Hominid remains and stone implements have been identified in Malawi
dating back more than 1 million years, and early humans inhabited the vicinity
of Lake Malawi 50,000 to 60,000 years ago. Human remains at a site dated
about 8000 BC show physical characteristics similar to peoples living today
in the Horn of Africa. At another site, dated 1500 BC, the remains possess
features resembling Negro and Bushman people.
Although the Portuguese reached the area in the 16th century, the first
significant Western contact was the arrival of David Livingstone along
the shore of Lake Malawi in 1859. Subsequently, Scottish Presbyterian churches
established missions in Malawi. One of their objectives was to end the
slave trade to the Persian Gulf that continued to the end of the 19th century.
In 1878, a number of traders, mostly from Glasgow, formed the African Lakes
Company to supply goods and services to the missionaries. Other missionaries,
traders, hunters, and planters soon followed.
In 1883, a consul of the British Government was accredited to the "Kings
and Chiefs of Central Africa," and in 1891, the British established the
Nyasaland Protectorate (Nyasa is the Chichewa word for "lake"). Although
the British remained in control during the first half of the 1900s, this
period was marked by a number of unsuccessful Malawian attempts to obtain
independence. A growing European and U.S.-educated African elite became
increasingly vocal and politically active--first through associations,
and after 1944, through the Nyasaland African Congress (NAC).
During the 1950s, pressure for independence increased when Nyasaland
was joined with Northern and Southern Rhodesia in 1953 to form the Federation
of Rhodesia and Nyasaland. In July 1958, Dr. Hastings Kamuzu Banda returned
to the country after a long absence in the United States (where he had
obtained his medical degree at Meharry Medical College in Nashville, Tennessee
in 1937), the United Kingdom (where he practiced medicine), and Ghana.
He assumed leadership of the NAC, which later became the Malawi Congress
Party (MCP). In 1959, Banda was sent to Gwelo Prison for his political
activities but was released in 1960 to participate in a constitutional
conference in London.
On April 15, 1961, the MCP won an overwhelming victory in elections
for a new Legislative Council. It also gained an important role in the
new Executive Council and ruled Nyasaland in all but name a year later.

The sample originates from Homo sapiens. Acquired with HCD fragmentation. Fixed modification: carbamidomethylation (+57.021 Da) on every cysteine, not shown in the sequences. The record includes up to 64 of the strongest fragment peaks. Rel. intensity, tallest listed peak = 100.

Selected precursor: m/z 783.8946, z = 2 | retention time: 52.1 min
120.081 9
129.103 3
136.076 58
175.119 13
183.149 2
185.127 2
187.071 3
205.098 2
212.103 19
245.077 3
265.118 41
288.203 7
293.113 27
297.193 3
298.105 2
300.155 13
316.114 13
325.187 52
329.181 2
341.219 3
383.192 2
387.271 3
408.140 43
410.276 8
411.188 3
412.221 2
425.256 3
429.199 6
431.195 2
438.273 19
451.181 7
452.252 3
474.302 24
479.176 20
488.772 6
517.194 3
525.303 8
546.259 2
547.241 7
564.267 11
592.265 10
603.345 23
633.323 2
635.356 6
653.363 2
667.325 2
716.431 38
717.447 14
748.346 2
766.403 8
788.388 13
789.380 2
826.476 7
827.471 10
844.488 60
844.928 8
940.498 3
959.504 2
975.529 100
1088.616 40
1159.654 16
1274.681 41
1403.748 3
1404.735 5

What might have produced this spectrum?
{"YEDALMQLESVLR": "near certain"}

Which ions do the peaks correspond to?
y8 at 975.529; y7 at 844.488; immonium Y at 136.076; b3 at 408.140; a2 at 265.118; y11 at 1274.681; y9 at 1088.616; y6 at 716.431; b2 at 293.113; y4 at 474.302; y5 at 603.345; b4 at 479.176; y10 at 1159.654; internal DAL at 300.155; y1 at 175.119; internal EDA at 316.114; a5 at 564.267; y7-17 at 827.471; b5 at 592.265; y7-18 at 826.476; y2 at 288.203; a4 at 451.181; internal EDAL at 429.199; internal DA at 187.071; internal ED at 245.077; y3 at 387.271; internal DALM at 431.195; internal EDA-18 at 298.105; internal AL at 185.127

In a second constitutional conference in London in November 1962, the British
Government agreed to give Nyasaland self-governing status the following
Dr. Banda became Prime Minister on February 1, 1963, although the British
still controlled Malawi's financial, security, and judicial systems. A
new constitution took effect in May 1963, providing for virtually complete
internal self-government. The Federation of Rhodesia and Nyasaland was
dissolved on December 31, 1963, and Malawi became a fully independent member
of the Commonwealth (formerly the British Commonwealth) on July 6, 1964.
Two years later, Malawi adopted a new constitution and became a one-party
state with Dr. Banda as its first president.
In 1970 Dr. Banda was declared President for life of the MCP, and in
1971 Banda consolidated his power and was named President for life of Malawi
itself. The paramilitary wing of the Malawi Congress Party, the Young Pioneers,
helped keep Malawi under authoritarian control until the 1990s. Increasing
domestic unrest and pressure from Malawian churches and from the international
community led to a referendum in which the Malawian people were asked to
vote for either a multi-party democracy or the continuation of a one-party
state. On June 14, 1993, the people of Malawi voted overwhelmingly in favor
of multi-party democracy. Free and fair national elections were held on
May 17, 1994.
Bakili Muluzi, leader of the United Democratic Front (UDF), was elected
President in those elections. The UDF won 82 of the 177 seats in the National
Assembly and formed a coalition government with the Alliance for Democracy
(AFORD). That coalition disbanded in June 1996, but some of its members
remained in the government. The President is referred to as Dr. Muluzi,
having received an honorary degree at Lincoln University in Missouri in
1995. Malawi's newly written constitution (1995) eliminated special powers
previously reserved for the Malawi Congress Party. Accelerated economic
liberalization and structural reform accompanied the political transition.
On June 15, 1999, Malawi held its second democratic elections. Dr. Bakili
Muluzi was re-elected to serve a second 5-year term as President, despite
an MCP-AFORD Alliance that ran a joint slate against the UDF. As of October
2001, the UDF holds 96 seats in the National Assembly, while the AFORD
holds 30, and the MCP holds 61. Six seats are held by members of the recently
formed NDA party. The National Assembly has 193 members, of whom just under
10% are women..